River Wear 2020

greenlaner2009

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So if i told you there were more salmon in the tees in the 80s would you not believe that as well?
The point i am trying to make is that imo there were better runs of fish all over the north east rivers then, than
there is now, how people can comment on what the rivers were like then, compared to now, when they never fished them,
beats me, you were not there you dont no! so if its not on your graphs and charts, all of us old timers are full of shite and telling lies.
I fished in the mid to late 80s, There were more seatrout about but very few salmon, So if its only the seatrout that are declining why all the screams for CCR when there is still a viable net fishery off our coastline, a net fishery I would not like to see closed, migratory fish are a harvestable resource. Not an anglers folly.
 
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reedwarbler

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I fished in the mid to late 80s, There were more seatrout about but very few salmon, So if its only the seatrout that are declining why all the screams for CCR when there is still a viable net fishery off our coastline, a net fishery I would not like to see closed, migratory fish are a harvestable resource. Not an anglers folly.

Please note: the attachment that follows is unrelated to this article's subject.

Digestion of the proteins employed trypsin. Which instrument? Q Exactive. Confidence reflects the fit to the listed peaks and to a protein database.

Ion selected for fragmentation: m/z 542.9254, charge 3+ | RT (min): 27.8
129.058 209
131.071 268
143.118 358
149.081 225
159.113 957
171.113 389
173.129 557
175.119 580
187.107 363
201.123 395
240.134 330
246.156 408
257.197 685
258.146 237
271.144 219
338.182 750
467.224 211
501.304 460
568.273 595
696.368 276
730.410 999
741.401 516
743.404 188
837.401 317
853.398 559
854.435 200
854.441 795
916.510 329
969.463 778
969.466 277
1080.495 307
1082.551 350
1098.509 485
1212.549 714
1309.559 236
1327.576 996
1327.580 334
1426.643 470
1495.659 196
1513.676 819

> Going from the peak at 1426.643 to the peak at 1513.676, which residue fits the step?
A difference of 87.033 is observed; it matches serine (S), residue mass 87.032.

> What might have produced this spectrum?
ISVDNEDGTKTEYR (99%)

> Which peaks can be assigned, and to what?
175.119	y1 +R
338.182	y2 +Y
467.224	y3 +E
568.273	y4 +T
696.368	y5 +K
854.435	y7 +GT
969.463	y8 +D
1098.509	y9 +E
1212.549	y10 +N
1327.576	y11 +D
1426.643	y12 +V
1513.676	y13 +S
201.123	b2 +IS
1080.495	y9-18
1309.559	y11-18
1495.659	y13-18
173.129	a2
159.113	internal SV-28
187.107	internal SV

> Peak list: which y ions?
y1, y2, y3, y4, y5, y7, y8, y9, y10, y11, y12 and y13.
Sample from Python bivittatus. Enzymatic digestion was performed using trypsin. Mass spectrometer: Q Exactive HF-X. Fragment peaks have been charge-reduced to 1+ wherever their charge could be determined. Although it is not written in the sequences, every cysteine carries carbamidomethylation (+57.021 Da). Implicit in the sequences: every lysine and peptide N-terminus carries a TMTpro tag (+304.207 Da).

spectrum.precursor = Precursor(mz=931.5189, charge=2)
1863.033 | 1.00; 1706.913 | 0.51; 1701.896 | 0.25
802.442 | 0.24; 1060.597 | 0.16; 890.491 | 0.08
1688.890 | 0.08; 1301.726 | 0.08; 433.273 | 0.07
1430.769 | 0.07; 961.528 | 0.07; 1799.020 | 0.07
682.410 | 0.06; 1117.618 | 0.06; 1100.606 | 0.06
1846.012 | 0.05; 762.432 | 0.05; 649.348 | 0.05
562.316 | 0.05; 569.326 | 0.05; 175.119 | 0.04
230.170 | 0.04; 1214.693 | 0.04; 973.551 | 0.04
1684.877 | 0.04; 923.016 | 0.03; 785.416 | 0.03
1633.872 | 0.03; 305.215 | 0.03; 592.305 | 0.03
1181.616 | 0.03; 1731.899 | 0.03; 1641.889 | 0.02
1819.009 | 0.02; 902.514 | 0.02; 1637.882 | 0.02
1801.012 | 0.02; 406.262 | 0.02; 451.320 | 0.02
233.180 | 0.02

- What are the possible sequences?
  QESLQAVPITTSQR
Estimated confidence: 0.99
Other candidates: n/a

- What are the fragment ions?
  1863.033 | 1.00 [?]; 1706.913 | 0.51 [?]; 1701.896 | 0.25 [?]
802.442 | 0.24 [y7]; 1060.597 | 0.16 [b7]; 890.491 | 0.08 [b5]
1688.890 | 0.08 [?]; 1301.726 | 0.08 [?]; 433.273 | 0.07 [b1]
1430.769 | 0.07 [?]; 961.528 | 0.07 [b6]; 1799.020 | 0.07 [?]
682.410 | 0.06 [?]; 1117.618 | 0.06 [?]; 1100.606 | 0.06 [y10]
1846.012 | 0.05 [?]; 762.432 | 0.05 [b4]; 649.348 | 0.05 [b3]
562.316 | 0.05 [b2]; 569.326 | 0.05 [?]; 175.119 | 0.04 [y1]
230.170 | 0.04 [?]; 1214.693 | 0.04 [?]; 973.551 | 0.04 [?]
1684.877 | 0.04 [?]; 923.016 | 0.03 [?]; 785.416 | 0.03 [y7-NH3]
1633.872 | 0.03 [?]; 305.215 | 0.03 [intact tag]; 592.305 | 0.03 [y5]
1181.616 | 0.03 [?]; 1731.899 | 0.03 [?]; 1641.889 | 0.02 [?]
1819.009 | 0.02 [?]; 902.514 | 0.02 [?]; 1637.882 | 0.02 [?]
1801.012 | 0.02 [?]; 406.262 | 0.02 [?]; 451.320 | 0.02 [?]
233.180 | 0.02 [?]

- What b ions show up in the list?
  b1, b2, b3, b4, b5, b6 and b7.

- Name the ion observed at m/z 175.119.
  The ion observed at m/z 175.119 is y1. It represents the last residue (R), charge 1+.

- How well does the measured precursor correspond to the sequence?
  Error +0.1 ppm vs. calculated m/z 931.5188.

where have i said i want c& r ? I am replying to your post stating that the old timers on the river are full of shite, (which i feel is really offensive) the wear imo has always been predominately a sea trout river with salmon.
 

Sperlash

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If for argument's sake salmon are now on par with sea trout in terms of numbers and the salmon are now protected how on gods earth can an inshore fishery be a sustainable concern if the numbers of sea trout returning to spawn is now in the 3000 /4000 max???.I know of one boat catching this many fish themselves in a month in recent years
If the nets arent removed completely I can personally see the rivers collapsing.
Also what no one has identified is that a great part of the increase in numbers from 1960s to 1990s was largely down to 2 things.Firstly water quality improvement and secondly a rolling bank stability maintenance policy ,This indirectly supporting habitat improvement due to river beds not filling with undermined bank gravel and also allowing massive growth of weed beds , directly increasing favourable conditions for a boom in invertebrate life .The demise in any of this remedial work has removed all gravel stability and directly resulted in spawning area destruction and pretty much a total loss of any weed bed formations in the mid to upper reaches.